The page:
According to the Russian space agency, Russia's next unmanned mission to the Moon will launch in 2015, with a total of three lunar exploration missions planned over the next five years.
Marking Russia's return to the Moon after a 40-year hiatus, this launch will be the first since the last lunar mission was completed in 1973 during the Soviet era.
The missions are to be launched from the Cosmodrome Vostochny, currently under construction in Russia's Far East region.
The first space launch will be lunar mission ‘Luna-Glob-1’ (Lunar sphere), according to Roscosmos head Vladimir Popovkin, who said, “There is every reason to believe that Cosmodrome Vostochny will be operational as scheduled in 2015,” adding that these moon missions will be launched using Soyuz-2 rocket boosters.
Initially the plan was for the Moon exploration program to be launched from Kazakhstan’s Baikonur Cosmodrome in 2013 and 2014. However, the crash of the ‘Phobos-Grunt’ module in November 2011 forced a revision of both the program’s timetable and the modules’ technical designs.
Revisions include loading the ‘Luna-Glob-1’ module with only 20 kilograms of scientific equipment instead of the previously planned 34 kilograms. To enable this, the 1.2-ton module has been stripped of its drilling device. Its main task now will be testing a new surface landing platform.
The second launch to the Moon of the orbital scientific module ‘Luna-Glob-2’ is planned for 2016, followed in 2017 by the 3-ton Russian-Indian module ‘Luna-Resurs’ (Lunar resource), which will carry advanced scientific equipment.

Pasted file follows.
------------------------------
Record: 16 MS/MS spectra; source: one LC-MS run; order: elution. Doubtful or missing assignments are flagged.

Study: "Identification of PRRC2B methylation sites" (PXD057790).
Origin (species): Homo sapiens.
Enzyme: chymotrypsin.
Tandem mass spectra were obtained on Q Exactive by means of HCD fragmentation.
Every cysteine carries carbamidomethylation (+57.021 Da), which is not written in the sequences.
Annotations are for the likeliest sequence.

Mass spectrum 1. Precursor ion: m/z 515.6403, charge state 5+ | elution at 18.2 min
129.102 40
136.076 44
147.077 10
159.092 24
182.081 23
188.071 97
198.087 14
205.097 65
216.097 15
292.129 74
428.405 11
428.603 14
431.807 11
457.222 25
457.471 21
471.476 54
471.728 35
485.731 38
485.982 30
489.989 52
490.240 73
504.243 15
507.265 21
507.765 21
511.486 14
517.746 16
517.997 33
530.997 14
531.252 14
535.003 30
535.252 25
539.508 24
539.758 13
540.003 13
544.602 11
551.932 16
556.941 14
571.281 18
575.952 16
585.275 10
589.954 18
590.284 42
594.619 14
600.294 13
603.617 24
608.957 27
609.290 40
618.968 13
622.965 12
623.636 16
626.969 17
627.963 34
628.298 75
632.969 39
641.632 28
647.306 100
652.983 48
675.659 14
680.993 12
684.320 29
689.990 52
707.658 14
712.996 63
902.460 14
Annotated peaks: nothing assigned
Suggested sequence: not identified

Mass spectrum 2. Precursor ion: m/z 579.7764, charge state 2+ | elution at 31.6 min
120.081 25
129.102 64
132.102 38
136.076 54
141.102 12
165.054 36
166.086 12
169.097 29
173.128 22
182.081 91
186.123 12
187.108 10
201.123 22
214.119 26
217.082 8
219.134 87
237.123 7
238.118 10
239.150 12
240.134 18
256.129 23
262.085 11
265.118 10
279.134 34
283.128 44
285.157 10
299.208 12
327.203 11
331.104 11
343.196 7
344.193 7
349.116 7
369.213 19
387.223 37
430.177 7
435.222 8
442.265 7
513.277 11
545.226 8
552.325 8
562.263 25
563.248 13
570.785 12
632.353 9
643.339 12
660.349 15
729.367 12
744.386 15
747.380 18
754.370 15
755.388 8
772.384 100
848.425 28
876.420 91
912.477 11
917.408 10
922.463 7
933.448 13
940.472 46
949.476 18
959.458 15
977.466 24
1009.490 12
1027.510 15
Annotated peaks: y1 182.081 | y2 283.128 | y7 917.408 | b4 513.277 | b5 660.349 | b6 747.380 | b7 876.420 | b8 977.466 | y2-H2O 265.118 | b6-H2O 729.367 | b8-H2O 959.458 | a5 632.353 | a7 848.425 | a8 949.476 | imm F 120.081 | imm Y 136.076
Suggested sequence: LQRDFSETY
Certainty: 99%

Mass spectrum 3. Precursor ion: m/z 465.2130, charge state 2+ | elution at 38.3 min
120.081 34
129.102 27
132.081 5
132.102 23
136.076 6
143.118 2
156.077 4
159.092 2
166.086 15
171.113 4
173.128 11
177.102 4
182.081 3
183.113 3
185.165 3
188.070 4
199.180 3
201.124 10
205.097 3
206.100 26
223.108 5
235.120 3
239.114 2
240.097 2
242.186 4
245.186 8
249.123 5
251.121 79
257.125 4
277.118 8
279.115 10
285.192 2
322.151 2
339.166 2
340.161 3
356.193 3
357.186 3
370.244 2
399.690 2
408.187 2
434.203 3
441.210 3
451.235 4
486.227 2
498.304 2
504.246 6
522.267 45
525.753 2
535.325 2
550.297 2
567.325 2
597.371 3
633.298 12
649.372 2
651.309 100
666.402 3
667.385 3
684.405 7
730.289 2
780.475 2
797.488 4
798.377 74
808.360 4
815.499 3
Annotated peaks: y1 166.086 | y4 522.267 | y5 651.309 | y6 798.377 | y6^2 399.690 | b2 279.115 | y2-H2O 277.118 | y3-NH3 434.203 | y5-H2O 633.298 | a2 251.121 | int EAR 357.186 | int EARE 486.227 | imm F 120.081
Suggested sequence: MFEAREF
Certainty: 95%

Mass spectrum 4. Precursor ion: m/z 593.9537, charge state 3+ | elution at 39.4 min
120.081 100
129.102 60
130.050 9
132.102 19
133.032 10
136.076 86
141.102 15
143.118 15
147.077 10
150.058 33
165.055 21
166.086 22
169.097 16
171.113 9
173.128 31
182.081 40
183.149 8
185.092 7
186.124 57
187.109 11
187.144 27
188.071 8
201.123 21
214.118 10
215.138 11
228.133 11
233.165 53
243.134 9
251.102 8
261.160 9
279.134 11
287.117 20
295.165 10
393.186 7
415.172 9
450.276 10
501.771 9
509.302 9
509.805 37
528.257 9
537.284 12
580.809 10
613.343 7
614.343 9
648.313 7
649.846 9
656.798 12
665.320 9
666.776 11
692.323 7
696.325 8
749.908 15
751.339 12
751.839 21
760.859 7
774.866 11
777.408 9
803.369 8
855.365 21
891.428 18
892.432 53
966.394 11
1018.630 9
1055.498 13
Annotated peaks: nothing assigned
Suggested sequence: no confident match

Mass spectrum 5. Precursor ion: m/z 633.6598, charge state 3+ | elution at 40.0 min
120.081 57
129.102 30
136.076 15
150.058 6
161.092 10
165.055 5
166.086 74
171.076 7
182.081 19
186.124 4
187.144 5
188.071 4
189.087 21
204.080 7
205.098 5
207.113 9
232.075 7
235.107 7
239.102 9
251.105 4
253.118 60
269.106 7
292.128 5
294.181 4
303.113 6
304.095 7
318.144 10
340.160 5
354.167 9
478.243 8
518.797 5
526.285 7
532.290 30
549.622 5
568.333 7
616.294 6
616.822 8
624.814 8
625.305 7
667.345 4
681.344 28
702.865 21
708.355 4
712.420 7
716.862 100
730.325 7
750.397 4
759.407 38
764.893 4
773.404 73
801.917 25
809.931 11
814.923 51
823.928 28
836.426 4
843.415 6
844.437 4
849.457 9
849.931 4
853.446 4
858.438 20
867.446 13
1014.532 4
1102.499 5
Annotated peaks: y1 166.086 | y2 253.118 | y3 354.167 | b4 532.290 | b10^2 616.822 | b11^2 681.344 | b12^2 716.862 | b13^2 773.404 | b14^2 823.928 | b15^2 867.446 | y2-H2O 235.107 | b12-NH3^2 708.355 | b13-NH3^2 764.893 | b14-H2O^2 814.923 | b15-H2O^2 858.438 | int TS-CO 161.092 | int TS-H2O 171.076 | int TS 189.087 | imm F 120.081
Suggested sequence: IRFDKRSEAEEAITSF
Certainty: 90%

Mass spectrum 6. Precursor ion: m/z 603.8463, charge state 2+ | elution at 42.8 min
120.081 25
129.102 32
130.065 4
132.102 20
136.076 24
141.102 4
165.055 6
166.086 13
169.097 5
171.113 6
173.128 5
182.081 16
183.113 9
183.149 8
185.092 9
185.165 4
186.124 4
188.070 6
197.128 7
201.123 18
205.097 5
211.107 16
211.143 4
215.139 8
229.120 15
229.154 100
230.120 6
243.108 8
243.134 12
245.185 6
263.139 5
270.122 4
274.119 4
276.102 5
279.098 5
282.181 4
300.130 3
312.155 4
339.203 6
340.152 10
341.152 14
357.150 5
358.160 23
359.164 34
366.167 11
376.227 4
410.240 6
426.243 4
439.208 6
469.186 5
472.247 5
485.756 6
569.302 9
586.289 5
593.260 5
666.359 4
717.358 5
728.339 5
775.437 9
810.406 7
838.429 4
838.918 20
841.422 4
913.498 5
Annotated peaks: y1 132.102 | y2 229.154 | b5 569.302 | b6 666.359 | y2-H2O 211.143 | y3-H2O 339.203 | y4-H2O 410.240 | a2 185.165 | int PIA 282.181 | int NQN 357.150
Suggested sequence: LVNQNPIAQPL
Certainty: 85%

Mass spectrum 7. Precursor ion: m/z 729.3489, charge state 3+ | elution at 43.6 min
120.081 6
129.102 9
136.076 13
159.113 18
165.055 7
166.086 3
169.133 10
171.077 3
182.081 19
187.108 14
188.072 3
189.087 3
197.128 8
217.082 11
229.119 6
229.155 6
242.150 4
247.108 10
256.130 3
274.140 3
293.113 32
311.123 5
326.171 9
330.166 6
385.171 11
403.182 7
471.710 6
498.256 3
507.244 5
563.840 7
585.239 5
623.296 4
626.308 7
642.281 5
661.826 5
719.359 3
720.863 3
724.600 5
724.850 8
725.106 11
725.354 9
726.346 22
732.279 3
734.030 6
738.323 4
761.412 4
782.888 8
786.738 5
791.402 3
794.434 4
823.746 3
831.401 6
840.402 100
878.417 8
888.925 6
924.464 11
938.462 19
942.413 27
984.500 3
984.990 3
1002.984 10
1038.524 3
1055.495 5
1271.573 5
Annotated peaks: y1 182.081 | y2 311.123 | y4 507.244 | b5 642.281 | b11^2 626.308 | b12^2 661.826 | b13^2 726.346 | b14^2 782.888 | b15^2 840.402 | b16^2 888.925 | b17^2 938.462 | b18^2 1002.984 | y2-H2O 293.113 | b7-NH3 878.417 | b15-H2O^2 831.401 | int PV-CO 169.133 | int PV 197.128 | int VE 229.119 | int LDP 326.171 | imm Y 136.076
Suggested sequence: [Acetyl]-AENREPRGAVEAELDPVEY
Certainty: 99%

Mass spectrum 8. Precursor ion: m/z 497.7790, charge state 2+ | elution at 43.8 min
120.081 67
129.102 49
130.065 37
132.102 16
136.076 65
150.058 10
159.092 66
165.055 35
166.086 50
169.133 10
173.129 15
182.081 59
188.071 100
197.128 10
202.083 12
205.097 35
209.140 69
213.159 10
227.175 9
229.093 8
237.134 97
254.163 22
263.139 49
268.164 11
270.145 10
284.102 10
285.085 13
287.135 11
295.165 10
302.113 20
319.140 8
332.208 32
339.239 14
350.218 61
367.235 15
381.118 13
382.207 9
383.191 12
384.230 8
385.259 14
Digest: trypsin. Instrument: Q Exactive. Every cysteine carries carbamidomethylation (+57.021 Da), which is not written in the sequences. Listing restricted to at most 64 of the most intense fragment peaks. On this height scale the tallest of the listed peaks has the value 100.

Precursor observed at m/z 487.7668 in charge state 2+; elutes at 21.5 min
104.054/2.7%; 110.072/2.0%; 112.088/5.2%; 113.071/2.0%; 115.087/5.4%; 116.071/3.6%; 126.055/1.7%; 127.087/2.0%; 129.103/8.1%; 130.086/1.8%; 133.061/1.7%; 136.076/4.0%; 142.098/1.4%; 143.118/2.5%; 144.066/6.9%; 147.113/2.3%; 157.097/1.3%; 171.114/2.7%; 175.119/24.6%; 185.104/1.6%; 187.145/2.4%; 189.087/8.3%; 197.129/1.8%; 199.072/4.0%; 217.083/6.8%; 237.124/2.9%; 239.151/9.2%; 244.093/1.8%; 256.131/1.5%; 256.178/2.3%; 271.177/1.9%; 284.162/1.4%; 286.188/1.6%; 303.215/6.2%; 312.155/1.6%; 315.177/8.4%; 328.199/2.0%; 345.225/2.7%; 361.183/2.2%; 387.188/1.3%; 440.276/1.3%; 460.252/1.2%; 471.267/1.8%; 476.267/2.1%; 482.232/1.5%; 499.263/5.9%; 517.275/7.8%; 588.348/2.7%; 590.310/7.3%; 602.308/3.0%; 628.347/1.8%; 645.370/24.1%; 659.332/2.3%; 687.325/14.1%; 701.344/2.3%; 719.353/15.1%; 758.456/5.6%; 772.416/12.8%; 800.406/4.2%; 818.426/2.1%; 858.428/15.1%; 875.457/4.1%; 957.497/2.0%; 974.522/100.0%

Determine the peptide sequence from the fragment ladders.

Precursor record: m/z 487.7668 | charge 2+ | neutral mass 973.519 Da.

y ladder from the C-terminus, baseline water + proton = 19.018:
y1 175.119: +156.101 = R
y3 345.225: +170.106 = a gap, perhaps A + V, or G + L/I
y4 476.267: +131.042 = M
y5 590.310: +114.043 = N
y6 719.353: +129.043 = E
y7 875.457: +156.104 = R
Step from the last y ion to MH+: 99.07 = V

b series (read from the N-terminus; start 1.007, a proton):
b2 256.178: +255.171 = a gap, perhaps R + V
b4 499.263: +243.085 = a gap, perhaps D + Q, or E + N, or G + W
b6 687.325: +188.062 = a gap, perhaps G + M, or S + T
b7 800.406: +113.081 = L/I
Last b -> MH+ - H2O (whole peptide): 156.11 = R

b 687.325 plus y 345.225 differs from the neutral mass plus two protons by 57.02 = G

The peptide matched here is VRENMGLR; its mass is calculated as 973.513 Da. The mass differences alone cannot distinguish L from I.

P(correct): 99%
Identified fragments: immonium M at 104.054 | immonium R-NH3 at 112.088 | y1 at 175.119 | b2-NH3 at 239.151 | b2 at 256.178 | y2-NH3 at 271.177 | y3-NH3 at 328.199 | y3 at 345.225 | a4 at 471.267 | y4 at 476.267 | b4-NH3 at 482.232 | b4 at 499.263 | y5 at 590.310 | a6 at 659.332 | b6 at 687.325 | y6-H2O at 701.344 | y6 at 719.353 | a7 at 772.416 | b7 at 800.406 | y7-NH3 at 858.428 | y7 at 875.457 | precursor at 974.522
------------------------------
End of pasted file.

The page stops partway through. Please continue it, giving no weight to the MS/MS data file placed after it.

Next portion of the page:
Six landing sites have been chosen by Russian scientists for future missions to the Moon, equally distributed between the Moon's north and south poles. The discovery of water ice in those regions sparked scientific interest in the polar areas, which could theoretically be used to produce fuel for future spaceflights and the exploration of the Solar System.
The Voice of Russia reports that the country is planning to create a device that would be able to deliver people to the Moon by 2020. Russian expert in cosmonautics and academician, Alexander Zheleznyakov, said, “However, this doesn’t mean that Russia is planning to send people to the Moon already in 2020.”
“It is only planning to create a device, that would be able to deliver people to the Moon, by 2020.”
“The flight itself will take place after 2020,” he continued. “Until now, the only thing which is already certain about this project is who will finance the creation and the construction of the spaceship. It is not yet certain what type of rocket will take this ship to space. I hope that this will be known when engineers finish working on the creation of the ship.”
Last month, Prime Minister Dmitry Medvedev approved a plan to spend 2.1 trillion roubles ($70 billion) on space industry development in the period 2013-2020, including projects to explore the Moon and Mars.
Vostochnyj Spaceport: Sign of the beginning of construction of Spaceport open Head of Government Prime Minister Vladimir Putin in August 2010.